If This Is How Educational Testing Is Done, Then Why Do We Take the Results Seriously?

I’ve discussed some of the problems with using valueadded testing when evaluating teacher performance. But this seems to be a pretty fundamental problem that goes well beyond statistical methodology, as important as that might be:

…Pseudonymous Kid overheard me ranting talking about this earlier, and asked what stereotype threat was, so I gave him a brief explanation. Then he tells me that apparently the state mandated STAR tests have the students indicate race and gender on them. (And that “on the race question, “white” is separated from all the other categories—it’s right on top, and all the other options are underneath a dividing line.” God only knows what message that sends, but obviously PK finds it offputting.) Because apparently it’s important that we annually remind all students in California which of them belong to groups that stereotypically aren’t good at math/school/science/whatever. Before we have them take a test the results of which determine all sorts of things: what reading level a kid is at, school rankings (hm, maybe stereotype threat has a measurable impact on “failing” majority-minority schools?), whether kids qualify for certain kinds of programs, whether or not kids are “below basic, below basic, basic, proficient, advanced,” at certain subjects, and god only knows what else.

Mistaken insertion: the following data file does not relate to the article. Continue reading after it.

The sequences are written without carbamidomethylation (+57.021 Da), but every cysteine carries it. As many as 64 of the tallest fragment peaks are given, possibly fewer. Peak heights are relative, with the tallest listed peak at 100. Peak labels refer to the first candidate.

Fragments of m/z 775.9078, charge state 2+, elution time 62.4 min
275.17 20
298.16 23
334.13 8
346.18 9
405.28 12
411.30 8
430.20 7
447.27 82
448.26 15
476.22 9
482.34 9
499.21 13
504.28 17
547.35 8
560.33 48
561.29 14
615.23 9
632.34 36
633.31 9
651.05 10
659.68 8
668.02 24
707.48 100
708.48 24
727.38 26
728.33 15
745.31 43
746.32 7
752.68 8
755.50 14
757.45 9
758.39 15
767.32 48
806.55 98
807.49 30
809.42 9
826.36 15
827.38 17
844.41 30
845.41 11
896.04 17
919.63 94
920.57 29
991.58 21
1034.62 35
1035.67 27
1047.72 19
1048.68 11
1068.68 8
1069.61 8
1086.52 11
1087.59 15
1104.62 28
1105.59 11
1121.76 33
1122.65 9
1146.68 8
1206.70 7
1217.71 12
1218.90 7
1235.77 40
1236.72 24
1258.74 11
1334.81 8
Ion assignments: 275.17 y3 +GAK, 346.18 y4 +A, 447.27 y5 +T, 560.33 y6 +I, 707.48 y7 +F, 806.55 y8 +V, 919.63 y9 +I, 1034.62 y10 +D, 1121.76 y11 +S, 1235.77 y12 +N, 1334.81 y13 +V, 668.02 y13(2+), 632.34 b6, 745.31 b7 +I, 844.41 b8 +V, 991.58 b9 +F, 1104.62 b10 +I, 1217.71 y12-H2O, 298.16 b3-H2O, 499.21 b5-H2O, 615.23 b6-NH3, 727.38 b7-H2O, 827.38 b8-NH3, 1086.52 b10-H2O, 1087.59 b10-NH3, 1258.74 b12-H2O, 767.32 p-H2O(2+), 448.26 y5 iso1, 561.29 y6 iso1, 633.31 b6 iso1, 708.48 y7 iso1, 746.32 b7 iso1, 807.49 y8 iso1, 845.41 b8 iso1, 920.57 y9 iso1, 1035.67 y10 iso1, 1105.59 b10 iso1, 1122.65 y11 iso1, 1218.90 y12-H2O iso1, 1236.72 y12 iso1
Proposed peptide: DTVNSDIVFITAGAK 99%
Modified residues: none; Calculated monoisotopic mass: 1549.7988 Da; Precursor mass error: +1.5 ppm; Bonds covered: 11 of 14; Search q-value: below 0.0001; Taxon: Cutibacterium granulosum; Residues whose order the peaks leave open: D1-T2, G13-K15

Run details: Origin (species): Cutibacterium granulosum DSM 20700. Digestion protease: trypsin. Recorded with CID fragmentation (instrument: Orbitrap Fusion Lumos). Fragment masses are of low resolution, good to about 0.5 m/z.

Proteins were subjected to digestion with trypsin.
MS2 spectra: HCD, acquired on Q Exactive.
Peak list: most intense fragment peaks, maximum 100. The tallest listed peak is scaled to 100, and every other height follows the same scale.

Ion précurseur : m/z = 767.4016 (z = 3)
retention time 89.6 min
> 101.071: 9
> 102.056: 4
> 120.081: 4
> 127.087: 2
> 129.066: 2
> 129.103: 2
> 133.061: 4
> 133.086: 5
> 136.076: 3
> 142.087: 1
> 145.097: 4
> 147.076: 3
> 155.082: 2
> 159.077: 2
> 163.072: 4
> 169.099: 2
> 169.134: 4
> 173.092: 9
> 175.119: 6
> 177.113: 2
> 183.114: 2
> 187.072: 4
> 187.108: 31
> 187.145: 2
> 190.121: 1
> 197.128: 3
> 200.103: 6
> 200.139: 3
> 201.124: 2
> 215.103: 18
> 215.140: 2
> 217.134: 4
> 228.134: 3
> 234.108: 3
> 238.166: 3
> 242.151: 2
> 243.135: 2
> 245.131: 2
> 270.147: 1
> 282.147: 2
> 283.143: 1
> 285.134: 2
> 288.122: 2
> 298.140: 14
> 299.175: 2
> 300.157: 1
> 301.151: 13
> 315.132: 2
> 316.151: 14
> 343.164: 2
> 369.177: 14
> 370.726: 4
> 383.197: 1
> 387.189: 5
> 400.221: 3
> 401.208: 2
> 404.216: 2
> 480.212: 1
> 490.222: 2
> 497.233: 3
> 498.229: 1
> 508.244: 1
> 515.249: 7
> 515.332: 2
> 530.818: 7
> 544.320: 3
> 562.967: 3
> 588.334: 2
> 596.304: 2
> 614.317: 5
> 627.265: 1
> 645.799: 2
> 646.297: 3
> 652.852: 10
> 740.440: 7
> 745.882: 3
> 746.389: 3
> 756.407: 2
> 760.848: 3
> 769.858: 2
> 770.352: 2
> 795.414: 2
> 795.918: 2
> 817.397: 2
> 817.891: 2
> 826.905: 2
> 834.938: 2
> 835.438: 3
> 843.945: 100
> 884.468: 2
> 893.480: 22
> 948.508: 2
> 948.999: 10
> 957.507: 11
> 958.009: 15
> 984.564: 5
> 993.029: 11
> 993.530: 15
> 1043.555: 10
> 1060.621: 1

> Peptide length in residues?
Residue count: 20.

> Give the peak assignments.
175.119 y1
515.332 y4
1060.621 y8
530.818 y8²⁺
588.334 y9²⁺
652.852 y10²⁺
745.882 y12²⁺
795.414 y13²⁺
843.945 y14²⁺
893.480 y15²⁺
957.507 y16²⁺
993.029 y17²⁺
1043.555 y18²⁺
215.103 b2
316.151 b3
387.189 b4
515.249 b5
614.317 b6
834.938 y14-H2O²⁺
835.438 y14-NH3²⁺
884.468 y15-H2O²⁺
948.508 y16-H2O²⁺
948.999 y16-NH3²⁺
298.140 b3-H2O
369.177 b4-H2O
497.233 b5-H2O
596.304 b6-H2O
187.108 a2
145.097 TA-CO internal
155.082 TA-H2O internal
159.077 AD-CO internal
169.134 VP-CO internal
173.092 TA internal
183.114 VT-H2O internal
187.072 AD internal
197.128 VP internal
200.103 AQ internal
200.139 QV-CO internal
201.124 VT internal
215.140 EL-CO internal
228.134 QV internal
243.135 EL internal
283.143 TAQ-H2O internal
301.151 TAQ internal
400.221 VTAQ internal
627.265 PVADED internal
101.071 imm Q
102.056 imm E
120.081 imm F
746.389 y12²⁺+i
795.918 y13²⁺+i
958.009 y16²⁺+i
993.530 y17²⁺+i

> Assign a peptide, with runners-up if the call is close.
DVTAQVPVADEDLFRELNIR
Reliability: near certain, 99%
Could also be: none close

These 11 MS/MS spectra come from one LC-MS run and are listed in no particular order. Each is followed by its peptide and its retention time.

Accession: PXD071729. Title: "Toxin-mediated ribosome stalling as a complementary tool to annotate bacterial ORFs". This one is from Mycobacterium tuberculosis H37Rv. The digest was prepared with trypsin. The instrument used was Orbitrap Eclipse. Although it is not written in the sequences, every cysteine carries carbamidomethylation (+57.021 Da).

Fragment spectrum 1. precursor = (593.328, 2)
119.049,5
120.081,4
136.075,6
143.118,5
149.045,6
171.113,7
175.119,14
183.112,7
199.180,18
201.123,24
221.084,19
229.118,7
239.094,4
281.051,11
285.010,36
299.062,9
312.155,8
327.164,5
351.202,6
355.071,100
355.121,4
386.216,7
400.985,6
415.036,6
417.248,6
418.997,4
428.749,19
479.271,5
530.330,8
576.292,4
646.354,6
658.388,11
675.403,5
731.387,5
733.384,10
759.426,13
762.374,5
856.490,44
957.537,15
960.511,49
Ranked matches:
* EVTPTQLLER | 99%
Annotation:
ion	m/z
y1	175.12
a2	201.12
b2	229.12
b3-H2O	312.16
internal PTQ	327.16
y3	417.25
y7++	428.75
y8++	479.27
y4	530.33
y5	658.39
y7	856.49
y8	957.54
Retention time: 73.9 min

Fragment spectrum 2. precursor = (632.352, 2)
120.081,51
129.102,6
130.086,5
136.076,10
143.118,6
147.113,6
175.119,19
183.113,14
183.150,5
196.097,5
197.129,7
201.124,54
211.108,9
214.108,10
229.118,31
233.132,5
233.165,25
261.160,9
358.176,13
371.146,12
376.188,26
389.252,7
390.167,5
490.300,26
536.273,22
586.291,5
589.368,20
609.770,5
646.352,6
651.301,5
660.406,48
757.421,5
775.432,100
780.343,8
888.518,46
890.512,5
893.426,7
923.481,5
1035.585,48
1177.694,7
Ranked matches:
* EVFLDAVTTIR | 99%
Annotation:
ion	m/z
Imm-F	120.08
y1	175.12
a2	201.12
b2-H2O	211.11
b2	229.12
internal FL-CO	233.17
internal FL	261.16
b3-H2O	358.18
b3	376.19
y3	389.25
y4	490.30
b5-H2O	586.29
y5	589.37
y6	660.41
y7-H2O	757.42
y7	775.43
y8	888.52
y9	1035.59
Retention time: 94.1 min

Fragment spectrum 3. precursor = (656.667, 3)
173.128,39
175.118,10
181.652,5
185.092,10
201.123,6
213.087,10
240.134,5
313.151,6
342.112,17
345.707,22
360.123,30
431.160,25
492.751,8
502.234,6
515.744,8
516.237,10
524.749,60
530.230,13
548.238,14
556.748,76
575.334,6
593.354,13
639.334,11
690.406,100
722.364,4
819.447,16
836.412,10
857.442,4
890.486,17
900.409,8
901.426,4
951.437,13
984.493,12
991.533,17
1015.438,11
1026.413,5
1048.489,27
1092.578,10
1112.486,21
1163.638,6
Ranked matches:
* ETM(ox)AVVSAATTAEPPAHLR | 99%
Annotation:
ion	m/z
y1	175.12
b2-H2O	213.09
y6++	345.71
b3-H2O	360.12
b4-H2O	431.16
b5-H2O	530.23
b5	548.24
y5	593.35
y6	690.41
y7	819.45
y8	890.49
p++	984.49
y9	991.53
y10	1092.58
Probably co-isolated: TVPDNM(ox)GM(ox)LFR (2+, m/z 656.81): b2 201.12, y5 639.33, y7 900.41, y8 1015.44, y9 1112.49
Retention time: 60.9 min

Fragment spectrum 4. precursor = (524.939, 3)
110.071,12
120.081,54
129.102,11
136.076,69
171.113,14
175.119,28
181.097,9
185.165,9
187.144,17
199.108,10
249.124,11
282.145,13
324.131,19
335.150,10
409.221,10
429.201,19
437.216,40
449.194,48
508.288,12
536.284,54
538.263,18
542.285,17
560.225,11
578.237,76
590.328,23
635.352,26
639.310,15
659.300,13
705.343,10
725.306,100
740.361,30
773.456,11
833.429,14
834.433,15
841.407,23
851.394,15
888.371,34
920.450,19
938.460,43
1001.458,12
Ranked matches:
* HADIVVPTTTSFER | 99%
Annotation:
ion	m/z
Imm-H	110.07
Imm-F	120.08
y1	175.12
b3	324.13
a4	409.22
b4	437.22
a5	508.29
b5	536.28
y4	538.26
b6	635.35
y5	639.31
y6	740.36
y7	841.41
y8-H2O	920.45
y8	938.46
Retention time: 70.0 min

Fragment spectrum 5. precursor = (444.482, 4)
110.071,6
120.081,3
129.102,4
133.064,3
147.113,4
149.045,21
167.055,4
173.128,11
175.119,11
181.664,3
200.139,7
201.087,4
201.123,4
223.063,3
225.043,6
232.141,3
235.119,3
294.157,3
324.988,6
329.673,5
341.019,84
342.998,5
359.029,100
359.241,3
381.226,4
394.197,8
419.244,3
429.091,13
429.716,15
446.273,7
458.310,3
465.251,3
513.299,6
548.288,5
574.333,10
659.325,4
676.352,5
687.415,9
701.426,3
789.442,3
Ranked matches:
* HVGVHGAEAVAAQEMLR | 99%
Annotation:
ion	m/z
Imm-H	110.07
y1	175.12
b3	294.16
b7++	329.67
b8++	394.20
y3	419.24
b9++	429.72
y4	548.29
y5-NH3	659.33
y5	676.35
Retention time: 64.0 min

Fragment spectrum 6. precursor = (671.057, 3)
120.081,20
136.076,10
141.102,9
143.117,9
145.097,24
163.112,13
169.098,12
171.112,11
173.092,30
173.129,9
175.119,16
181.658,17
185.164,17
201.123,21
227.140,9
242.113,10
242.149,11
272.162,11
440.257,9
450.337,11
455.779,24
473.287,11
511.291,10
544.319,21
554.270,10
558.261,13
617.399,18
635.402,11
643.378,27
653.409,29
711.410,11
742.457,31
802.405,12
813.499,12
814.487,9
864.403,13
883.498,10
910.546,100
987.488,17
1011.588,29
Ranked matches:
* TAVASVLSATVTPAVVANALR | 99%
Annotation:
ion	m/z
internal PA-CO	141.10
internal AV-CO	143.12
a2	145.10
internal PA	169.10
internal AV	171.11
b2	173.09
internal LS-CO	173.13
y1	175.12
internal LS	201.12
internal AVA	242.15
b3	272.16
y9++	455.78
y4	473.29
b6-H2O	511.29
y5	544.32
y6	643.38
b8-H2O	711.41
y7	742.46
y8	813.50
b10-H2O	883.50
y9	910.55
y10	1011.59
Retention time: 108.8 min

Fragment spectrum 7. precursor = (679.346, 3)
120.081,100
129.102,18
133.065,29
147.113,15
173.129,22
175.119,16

I’m wondering, now, how many states have students fill in this kind of data on standardized tests. Does the SAT still do it? And for god’s sake, why haven’t we yet put demographic information (which yes, there are good reasons to collect it) at the end of the test or even have teachers fill it out so that we don’t emphasize this nonsense to the students themselves?

Many of the effects we’re trying to suss out are relatively subtle effects, especially in states where these exams are also used for teacher evaluation. If this is how California is conducting its tests, this is really stupid. Likewise, if these data are used to shutter schools, a predominantly minority school could be at an additional disadvantage. To be blunt, it is really unfair to minority students and their teachers.

Education ‘reform’ is awesome. And so well implemented too.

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